Pentagon: ISIS growing stronger in Afghanistan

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The Islamic State in Iraq and Syria’s (ISIS) presence in Afghanistan grew stronger in the second half of 2015, according to a Pentagon report released Tuesday.

“The Islamic State of Iraq and the Levant – Khorasan Province has progressed from its initial exploratory phase to a point where they are openly fighting the Taliban for the establishment of a safe haven and are becoming more operationally active,” the report says, using an alternate name for the group.

{mosads}The report to Congress, called “Enhancing Security and Stability in Afghanistan,” also details how the Taliban remains a formidable threat and the difficulties the Afghan National Defense and Security Forces (ANDSF) face securing the country.

ISIS staged its first attack on the Afghan forces in September, attacking as many as 10 checkpoints in one day in the Achin district of Nangarhar province, according to the report.

ISIS also took credit for an improvised explosive device attack against a United Nations vehicle in September, according to the report.

ISIS fighters in Afghanistan have yet to attack U.S.-led coalition forces, the report says, but “the group’s recruitment of experienced fighters and commanders could increase its capability to do so over at least the next year.”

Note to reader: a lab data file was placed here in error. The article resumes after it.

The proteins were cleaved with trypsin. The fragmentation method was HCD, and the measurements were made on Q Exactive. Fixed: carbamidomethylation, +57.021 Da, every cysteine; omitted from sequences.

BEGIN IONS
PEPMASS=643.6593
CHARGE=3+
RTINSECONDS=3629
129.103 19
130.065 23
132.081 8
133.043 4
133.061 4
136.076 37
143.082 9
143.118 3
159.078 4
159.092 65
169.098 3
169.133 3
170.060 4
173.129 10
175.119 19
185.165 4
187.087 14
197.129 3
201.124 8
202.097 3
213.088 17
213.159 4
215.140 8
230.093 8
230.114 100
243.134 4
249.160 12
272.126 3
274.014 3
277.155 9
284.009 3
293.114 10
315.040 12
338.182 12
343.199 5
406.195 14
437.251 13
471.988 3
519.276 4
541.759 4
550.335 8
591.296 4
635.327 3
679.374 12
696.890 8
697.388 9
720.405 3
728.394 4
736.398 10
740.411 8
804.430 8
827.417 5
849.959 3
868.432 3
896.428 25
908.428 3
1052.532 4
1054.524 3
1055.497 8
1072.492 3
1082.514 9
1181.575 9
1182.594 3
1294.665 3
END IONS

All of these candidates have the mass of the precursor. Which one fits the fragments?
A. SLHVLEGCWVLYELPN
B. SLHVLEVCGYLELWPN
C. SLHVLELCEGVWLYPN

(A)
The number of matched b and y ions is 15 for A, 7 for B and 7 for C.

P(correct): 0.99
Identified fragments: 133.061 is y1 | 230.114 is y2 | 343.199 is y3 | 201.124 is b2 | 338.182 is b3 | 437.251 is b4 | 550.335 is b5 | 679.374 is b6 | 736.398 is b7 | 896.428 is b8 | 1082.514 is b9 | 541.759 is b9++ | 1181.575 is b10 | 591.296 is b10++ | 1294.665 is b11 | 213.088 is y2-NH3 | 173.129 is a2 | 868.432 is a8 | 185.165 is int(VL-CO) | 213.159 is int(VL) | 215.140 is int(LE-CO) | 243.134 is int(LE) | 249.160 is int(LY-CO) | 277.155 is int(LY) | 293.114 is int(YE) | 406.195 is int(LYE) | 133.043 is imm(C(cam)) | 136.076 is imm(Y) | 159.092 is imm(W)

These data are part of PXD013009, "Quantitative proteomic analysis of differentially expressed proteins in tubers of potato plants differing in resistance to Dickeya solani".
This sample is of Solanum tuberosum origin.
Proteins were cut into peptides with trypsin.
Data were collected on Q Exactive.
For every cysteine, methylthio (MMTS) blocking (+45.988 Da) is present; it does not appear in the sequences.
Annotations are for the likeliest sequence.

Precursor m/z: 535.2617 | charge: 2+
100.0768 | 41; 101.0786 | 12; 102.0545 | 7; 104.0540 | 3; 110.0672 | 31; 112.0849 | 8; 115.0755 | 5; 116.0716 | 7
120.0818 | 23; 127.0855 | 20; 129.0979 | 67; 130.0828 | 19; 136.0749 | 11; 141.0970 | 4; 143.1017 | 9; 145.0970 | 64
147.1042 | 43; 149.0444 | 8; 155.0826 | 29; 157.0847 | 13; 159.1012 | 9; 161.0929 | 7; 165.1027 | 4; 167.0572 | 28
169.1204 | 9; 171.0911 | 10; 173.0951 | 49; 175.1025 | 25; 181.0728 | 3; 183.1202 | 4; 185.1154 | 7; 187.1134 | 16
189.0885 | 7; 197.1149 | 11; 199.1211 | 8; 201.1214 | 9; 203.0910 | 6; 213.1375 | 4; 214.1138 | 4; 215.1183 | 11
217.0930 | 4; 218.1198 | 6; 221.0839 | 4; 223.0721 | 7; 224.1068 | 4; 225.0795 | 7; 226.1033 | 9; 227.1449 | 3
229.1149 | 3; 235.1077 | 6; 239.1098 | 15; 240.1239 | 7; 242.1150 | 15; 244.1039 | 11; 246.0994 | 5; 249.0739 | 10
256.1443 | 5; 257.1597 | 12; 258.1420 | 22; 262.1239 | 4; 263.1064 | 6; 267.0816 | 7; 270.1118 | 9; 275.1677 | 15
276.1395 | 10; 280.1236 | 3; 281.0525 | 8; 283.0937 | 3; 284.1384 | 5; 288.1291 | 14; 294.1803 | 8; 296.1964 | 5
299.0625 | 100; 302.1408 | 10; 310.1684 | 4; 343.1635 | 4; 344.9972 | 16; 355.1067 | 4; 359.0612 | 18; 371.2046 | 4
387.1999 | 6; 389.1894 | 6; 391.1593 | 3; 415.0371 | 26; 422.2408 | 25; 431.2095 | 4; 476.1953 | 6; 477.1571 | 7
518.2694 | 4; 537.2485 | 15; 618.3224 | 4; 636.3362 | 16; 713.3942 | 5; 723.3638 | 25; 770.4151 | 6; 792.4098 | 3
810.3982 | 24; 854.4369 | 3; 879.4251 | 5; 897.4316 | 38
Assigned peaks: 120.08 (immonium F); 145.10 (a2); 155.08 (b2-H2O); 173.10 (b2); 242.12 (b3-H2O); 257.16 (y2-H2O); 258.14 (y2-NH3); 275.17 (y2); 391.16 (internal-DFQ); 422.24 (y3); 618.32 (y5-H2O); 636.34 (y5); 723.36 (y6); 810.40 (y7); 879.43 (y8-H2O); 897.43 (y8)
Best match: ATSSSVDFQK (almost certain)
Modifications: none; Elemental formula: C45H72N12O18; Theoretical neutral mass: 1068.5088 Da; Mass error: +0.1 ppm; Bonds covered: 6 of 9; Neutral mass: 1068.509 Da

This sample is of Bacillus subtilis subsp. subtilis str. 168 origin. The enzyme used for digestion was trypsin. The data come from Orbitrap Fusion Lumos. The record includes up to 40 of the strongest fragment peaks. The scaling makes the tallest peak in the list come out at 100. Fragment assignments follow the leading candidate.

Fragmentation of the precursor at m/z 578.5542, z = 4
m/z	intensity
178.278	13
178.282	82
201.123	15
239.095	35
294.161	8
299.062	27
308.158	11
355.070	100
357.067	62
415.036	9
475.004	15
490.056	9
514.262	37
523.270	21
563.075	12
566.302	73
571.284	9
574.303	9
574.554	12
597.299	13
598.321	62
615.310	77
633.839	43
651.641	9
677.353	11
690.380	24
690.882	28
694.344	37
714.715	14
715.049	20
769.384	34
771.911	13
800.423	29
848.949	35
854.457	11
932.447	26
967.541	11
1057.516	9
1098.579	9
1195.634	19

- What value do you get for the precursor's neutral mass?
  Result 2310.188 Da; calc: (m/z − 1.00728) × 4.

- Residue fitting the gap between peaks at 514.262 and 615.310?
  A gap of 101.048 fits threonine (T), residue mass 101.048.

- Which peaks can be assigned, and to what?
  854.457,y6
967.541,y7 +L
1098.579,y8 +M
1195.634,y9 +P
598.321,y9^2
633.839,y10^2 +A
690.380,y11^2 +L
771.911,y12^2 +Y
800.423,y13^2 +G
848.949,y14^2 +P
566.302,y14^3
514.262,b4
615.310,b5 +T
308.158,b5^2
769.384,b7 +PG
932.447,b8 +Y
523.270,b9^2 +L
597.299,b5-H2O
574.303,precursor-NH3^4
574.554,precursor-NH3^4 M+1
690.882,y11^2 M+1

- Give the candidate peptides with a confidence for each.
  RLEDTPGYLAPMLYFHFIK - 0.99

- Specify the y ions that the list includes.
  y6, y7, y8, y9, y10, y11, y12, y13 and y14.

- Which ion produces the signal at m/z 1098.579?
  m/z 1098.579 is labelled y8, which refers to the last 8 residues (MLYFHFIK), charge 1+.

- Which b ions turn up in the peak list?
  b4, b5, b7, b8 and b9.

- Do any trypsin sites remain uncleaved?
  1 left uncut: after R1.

ISIS is mainly recruiting from disaffected Taliban and Taliban-aligned fighters, according to the report.

The latter half of 2015 also saw an increase of Taliban attacks. Fighting has been continuous since February and includes some unexpected parts of the country, such as Kunduz.

From Jan. 1 to Nov. 16, for example, there were 28 high-profile attacks in Kabul, a 27 percent increase over the same period in 2014.

“In the second half of 2015, the overall security situation in Afghanistan deteriorated with an increase in effective insurgent attacks and higher ANDSF and Taliban casualties,” the report says. “Though the insurgency remains resilient, the Afghan government remains in control of all major population centers and continues to deny the Taliban strategic ground throughout the country.”

While the ANDSF is willing to fight and learn from mistakes, the report says, deficiencies in leadership, combat enablers, logistics, sustainment and ministerial capacity remain.

“A number of initiatives are underway to move the ANDSF towards a more offensive-oriented strategy grounded in intelligence-driven operations,” the report reads, “but to-date, these efforts have limited buy-in from some ANDSF and provincial leadership.”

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